From the forests of Puerto Rico to the jungles of Central America to the high Sierras of the American West, the world's frogs are mysteriously vanishing. Experts believe that as many as one-third to one-half of the planet's 5,743 known amphibian species are in danger of disappearing -- victims of the most significant mass extinction since the dinosaurs. Why are amphibians in such dire straits? And how can we take action to save them? The Vanishing Frog, a new documentary from Animal Planet in partnership with The Clorox Company, sends Jeff Corwin on an international mission to uncover clues about the frogs' deadly plight. The documentary premieres Thursday, Nov. 20 at 8 p.m. (ET/PT).
Habitat loss, climate change and a deadly fungus, chytrid, have led to a dramatic increase in extinction rates among amphibians, causing a global population crisis. Throughout The Vanishing Frog, Corwin visits areas in North and Central America where frogs used to live in abundance, only to find there are few remaining. At each site, Corwin consults with regional experts to find out what can be done, if anything, to help these precious animals.
"Frogs are incredibly amazing creatures with a variety of astonishing skills and innate abilities," says Corwin. "The plight of the small amphibians is -- unfortunately -- quite large. Frogs have been with us since before the dinosaurs; they are a critical part of the ecosystem and now they are disappearing. They have the uncanny ability to adapt to almost any environment, which has enabled them to colonize every piece of land in the world except Antarctica and Iceland, but now face their greatest challenge."
The leading cause of amphibian extinction is habitat destruction, but a deadly fungus known as chytrid has dramatically increased the rate of extinction, in Panama, Costa Rica and even in the U.S. Right now, the only way to save frogs from the chytrid fungus is to rescue them from the wild and take them into protective custody. Frogs that are rescued are treated with anti-fungal chemicals to combat the chytrid. Anything else that has contacted water during the rescue is treated with a bleach solution, from boots and clothing to instruments and transport containers to help control the spread of fungus to new, uncontaminated areas.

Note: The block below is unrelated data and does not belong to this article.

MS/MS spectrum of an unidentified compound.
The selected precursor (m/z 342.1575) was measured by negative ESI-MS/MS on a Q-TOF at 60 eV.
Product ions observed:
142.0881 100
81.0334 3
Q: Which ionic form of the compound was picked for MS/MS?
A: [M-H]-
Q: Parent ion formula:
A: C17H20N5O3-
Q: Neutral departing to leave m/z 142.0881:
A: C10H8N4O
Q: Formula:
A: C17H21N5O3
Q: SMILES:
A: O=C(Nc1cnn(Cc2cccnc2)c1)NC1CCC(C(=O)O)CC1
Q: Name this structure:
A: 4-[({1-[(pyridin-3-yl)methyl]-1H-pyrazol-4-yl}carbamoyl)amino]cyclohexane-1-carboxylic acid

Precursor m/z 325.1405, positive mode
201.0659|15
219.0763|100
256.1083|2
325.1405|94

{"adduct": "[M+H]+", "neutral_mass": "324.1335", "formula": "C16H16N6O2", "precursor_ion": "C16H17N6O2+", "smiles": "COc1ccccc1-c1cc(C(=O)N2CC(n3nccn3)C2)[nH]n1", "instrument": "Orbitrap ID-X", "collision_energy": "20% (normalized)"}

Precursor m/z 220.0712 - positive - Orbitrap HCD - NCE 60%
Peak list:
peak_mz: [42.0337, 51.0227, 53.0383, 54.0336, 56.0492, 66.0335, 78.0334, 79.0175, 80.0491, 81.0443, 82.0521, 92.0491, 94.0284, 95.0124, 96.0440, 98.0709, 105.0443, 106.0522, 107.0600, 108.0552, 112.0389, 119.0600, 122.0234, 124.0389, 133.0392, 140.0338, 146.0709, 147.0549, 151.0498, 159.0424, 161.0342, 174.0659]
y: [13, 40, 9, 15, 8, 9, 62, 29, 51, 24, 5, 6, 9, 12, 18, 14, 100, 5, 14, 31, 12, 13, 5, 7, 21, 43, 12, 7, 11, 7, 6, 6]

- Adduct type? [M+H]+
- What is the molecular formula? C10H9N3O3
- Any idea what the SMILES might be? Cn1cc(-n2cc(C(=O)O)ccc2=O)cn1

Last fall, Clorox became the first corporate sponsor of the "Year of the Frog" and signed on to THE The Vanishing Frog project while it was still in development. In addition, Clorox is providing funding to complete the construction of a visitors and education center at the El Valle Amphibian Conservation Center in Panama, a project designed to help save amphibians that are disappearing in the wild.
While focusing on conservation, The Vanishing Frog celebrates the beauty and importance of frogs and other amphibians. Corwin tells the story of amphibians worldwide as viewers get an up close look at species such as the Mountain Yellow-legged Frog, the Coqui Frog and the enormous hellbender salamanders that are all in danger of extinction. With the help of research institutions like James Madison University and the University of Puerto Rico, The Vanishing Frog attempts to illustrate to viewers the wondrous array of amphibians, while informing them of their global plight. Without a global effort to protect and preserve these animals, they could disappear forever. Along the way, Corwin even makes a rare discovery.
THE VANISHING FROG is produced for Animal Planet by Discovery Studios. The executive producer for Animal Planet is Melinda Toporoff, and the executive producer for Discovery Studios is Chris Weber.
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